28 July 2016
Insight: Improvising and composing for The NOISE
Composer Paul Cutlan has a strong background in jazz and improvisation - in this Insight article he writes about employing improvisation in his recent composed works for The NOISE string quartet. 'Delegation of authorship and creative responsibility can give performers more of a sense of personal investment in a work', he writes, while 'composition in the traditional sense affords the luxury of reflection and revision, as well as large-scale design'.
> Read more 'Insight' articles by the AMC's Represented and Associate artists (Scoop.it).
Many of my pieces over the last five years reflect the growing tendency by composers to incorporate improvisation into through-composed music. Whereas jazz music mainly relies on repeating harmonic cycles as a bedrock for improvised solos, the concept of employing improvisation into notated music, which travels in a straight line from beginning to end, poses different challenges to both composer and performer. The composer has to consider how improvisation will affect or contribute to musical form and how best to integrate improvised elements into a set structure. Another issue is the task of the performer's familiarisation with the vocabulary necessary to make such improvisation relevant to the overall piece.
My path to composing works which employ improvisation has had a long gestation, starting with inspirational teachers and being fed by experiences both as a classical and a jazz musician. Currently I am a part-time composer, with composition complementing my activities as a predominantly jazz performer and improviser.
My introduction to jazz was via a high school teacher Chris Allen, who ran a stage band in which he actively encouraged students to take solos and improvise. This discovery of the thrill of spontaneous music-making and the self expression it afforded sowed deep seeds for the future. My HSC music teacher Philippa Moyes opened my ears and mind to composers of the 20th century, starting with composers like Stravinsky and Britten. Since then, my study and love of jazz and classical music have evolved in a way that has curiously kept them separate in my mind. Only in the last six to ten years I have found a way to integrate these passions through the combination of composition and improvisation.
For the last twenty years, my performance career has included participation in a number of original jazz and world music ensembles. Thanks to composer/band-leaders such as Llew and Mara Kiek, Sandy Evans, Tony Gorman, Andrew Robson, James Greening, Alister Spence and many others, I have become familiar with forms of composition which combine jazz improvisation with other styles and traditions. The pieces these musicians write serve as templates for a composition to unfold with the aid of improvisation and a shared knowledge of various performance practices. I remember being amazed at how sophisticated the form and arrangement of a 7-10 minute piece could be, only to discover it would often be based on a single page of notated music.
Another feature of these compositions is that their eventual realisation often depended heavily on collective workshopping within its intended ensemble. Bands like Clarion Fracture Zone, Wanderlust, Mara!, the World According to James and the Catholics consist of musicians who are to various degrees band leaders, improvisers and composers. When such bands meet to rehearse, a new piece is treated as a template from which a performance can be fashioned through collective decision-making. Each member might volunteer ideas to do with melodic tessitura, harmonisation, orchestration, rhythmic feel, introduction, coda, interludes and other structural considerations. These collective decisions can change from gig to gig. One of the products of this shared decision-making is a sense of trust in the ability and desire of other members of the band to faithfully realise a composition in performance. With this trust comes an acknowledgement, even a desire, that it can turn out differently each time.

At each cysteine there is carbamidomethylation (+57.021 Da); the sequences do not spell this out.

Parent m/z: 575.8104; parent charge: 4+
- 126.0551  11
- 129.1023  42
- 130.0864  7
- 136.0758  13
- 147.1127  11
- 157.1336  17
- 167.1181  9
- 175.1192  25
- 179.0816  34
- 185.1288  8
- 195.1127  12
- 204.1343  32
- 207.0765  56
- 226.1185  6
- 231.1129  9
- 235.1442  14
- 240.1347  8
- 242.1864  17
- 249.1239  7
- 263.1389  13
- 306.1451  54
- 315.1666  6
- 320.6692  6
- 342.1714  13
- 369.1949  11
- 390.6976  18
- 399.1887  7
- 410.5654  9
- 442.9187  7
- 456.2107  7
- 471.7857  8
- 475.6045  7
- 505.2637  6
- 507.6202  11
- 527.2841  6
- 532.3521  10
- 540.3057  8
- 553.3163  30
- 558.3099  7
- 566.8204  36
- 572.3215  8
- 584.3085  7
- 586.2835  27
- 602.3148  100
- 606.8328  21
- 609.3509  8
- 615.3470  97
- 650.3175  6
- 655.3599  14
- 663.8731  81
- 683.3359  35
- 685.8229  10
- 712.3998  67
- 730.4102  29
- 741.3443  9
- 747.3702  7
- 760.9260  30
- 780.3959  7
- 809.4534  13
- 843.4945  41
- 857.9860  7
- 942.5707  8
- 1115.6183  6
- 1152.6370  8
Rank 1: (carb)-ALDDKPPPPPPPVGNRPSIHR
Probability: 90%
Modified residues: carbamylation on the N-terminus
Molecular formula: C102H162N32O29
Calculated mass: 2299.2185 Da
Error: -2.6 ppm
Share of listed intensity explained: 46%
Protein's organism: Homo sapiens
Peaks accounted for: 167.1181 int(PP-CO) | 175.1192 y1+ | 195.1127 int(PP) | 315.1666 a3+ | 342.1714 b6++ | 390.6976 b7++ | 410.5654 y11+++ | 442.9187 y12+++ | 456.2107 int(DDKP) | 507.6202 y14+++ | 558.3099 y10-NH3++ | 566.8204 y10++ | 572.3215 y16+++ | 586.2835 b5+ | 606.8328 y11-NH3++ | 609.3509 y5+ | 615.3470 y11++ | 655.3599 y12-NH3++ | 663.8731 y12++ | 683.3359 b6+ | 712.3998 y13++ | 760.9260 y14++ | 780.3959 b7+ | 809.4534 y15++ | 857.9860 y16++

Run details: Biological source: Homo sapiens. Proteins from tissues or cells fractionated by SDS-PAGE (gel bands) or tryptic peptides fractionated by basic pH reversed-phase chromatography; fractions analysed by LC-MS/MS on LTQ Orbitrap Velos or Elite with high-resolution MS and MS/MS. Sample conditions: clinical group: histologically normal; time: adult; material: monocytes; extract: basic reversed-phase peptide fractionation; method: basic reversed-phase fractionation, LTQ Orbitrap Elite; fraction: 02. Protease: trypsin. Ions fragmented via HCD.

Much as I love this form of music-making, it has never supplanted my appreciation of carefully planned composition, with a single composer's evolution of ideas and overarching design for a piece. The composition of a written score, conceived completely separately from the eventual performance, gives the composer time to consider the architecture and balance of a piece which is simply not possible when a number of minds combine to improvise a complete piece. Composition affords the luxury of reflection and revision, as well as large-scale design. The discipline of improvisation is dictated to by the tyranny of real-time, where the pen cannot be taken off the paper until the piece is finished, so to speak.
I often wonder what it is about improvisation that makes it so alluring. I have heard many people claim it has something to do with the unique interaction between performer, audience, time and place. I am consistently surprised by the discrepancies between what I intend to play in an improvisation and what actually occurs. I am convinced that this is a result of the atmosphere of a venue, the mood of the audience and the other players, as well as what they play. This palpable synergy of these elements makes each improvised performance unique and can create an incredibly heightened level of engagement. To me, this immediacy can make up for any inadequacies in structure or musical detail when analysed in the cold light of a recording.
At the same time, improvisation is ideally suited to infinitesimally subtle details in dynamics, timbre, rhythm and style which would demand daunting complexity, were a composer to attempt to notate them. Even then, the spontaneous abandon with which such details can imbue the performance can be very difficult to attain when reading complex notation. In any case, some of my favourite moments of legendary jazz recordings are those where a performer has striven to attain a musical idea and failed. Miles Davis's split notes and John Coltrane's squeaks somehow epitomise both the nobility and frailty of the human condition. Improvisation is about as human as you can get. It can provide an open window into a performer's soul.
For decades, the seemingly (to me) incompatible strengths and aesthetics of written and improvised music had kept them separate in my mind. My desire to combine my enthusiasm for these disciplines was the impetus I needed to start composing in earnest, undertaking a Master's degree at Sydney Conservatorium of Music. Towards the end of that degree, I decided to write for the same forces used on an ECM album, by reeds player John Surman, called Corruscating. In this album, Surman writes for himself and his double bass player mainly as improvising jazz musicians, accompanied by a string quartet which serves a dual purpose as a harmonic bed for their solos, and as an independent unit for which Surman wrote a series of lyrical through composed movements.